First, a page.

It depends on local regulations and the customers, but Clean Harbors typically disposes of oil-contaminated soil in nonhazardous landfills if there’s no remaining free-standing oil.
A typical oil spill takes a few weeks to clean up, Geer said, but it depends on the severity and the volume of oil spilled. Helton said large spills such as Deepwater Horizon can take months or years to clean up.
He said the damage assessment and restoration process is a lot longer. This process, which the spiller is responsible for funding, includes long-term studies and testing to see how environments are impacted.
How clean is clean?
Determining when an oil spill is cleaned up enough is “surprisingly difficult,” Helton said. “The phrase we use is, ‘How clean is clean?’”
While it might seem obvious to keep cleaning until all remnants of oil have been removed, “when you clean up a spill, you can cause additional environmental harm,” Helton said. There are several trade-offs that have to be considered because cleanup efforts often disturb wildlife.
In response to the Exxon Valdez oil spill, some beaches were cleaned with high-pressure hot water hoses and others were cleaned manually. The high-pressure hoses were very effective in removing the oil, but those beaches took longer to recover from the spill than beaches that were cleaned manually and left some oil behind.
NOAA has developed some best management practices for determining when oil spill cleanup efforts should end, but it depends greatly on the habitat type and use of the area.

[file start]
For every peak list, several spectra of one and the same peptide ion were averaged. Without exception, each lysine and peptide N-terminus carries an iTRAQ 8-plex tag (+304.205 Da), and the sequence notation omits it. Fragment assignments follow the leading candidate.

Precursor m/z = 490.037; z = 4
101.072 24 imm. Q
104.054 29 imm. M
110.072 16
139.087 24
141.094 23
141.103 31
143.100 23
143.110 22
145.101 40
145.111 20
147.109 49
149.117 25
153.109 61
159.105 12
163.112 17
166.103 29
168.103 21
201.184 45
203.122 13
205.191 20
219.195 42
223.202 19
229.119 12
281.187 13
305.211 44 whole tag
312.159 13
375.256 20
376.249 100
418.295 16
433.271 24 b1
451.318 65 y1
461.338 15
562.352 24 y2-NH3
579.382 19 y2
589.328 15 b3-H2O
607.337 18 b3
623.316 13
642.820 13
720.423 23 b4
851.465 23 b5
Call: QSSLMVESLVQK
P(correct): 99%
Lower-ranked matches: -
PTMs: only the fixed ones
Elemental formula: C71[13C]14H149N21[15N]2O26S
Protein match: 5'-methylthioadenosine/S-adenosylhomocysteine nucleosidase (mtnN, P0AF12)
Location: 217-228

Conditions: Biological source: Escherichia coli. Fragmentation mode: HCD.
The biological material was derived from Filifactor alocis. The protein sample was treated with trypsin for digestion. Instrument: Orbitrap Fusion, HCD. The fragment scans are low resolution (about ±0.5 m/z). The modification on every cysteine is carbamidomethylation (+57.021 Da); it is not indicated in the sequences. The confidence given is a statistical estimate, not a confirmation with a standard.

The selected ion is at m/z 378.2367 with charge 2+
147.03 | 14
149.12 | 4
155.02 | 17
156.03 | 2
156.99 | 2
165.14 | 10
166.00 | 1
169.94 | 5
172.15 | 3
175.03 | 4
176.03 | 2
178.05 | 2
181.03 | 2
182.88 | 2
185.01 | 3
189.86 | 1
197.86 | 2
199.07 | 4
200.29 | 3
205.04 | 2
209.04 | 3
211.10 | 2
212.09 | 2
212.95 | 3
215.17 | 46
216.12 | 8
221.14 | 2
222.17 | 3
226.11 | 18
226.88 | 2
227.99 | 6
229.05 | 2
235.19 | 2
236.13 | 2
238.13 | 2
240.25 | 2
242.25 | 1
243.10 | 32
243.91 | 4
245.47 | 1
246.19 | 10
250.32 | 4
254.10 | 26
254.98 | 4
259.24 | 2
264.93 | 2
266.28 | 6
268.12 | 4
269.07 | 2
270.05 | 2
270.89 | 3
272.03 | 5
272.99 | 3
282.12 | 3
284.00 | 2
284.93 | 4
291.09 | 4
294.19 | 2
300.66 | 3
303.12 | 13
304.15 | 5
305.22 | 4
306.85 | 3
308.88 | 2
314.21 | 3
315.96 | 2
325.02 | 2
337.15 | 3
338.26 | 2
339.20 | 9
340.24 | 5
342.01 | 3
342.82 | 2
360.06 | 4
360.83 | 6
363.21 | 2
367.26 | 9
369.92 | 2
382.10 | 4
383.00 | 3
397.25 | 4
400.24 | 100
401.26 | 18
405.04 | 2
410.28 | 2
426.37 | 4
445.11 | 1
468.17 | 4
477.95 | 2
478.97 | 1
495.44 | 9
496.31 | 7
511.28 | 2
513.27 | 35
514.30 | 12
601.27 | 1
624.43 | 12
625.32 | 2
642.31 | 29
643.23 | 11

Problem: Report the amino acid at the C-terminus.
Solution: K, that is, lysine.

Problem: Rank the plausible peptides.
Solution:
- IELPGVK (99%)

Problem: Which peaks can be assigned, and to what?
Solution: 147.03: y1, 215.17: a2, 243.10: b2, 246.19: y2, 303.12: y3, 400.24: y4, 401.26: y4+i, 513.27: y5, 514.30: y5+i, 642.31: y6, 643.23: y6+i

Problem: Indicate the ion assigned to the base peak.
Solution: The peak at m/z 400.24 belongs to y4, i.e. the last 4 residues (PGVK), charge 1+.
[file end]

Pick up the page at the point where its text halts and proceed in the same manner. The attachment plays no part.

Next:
More aggressive cleanup techniques would likely be used for a sandy beach where kids play than for a remote gravel beach in Alaska.
Impacts on marine life
“The impacts can be extreme,” Geer said. Since most types of oil float in water, birds, frogs, turtles and other animals that spend time at the surface are often more affected by oil spills right when they happen than fish and creatures that live deeper in the water.
The Exxon Valdez oil tanker spilled 11 million gallons of oil into the Prince William Sound in Alaska in 1989 and killed an estimated:
- 250,000 seabirds.
- 2,800 sea otters.
- 300 harbor seals.
- 250 bald eagles.
- 22 killer whales.
- Billions of salmon and herring eggs.
The Deepwater Horizon oil drilling explosion spilled 134 million gallons of oil into the Gulf of Mexico in 2010 and:
- Killed 11 men.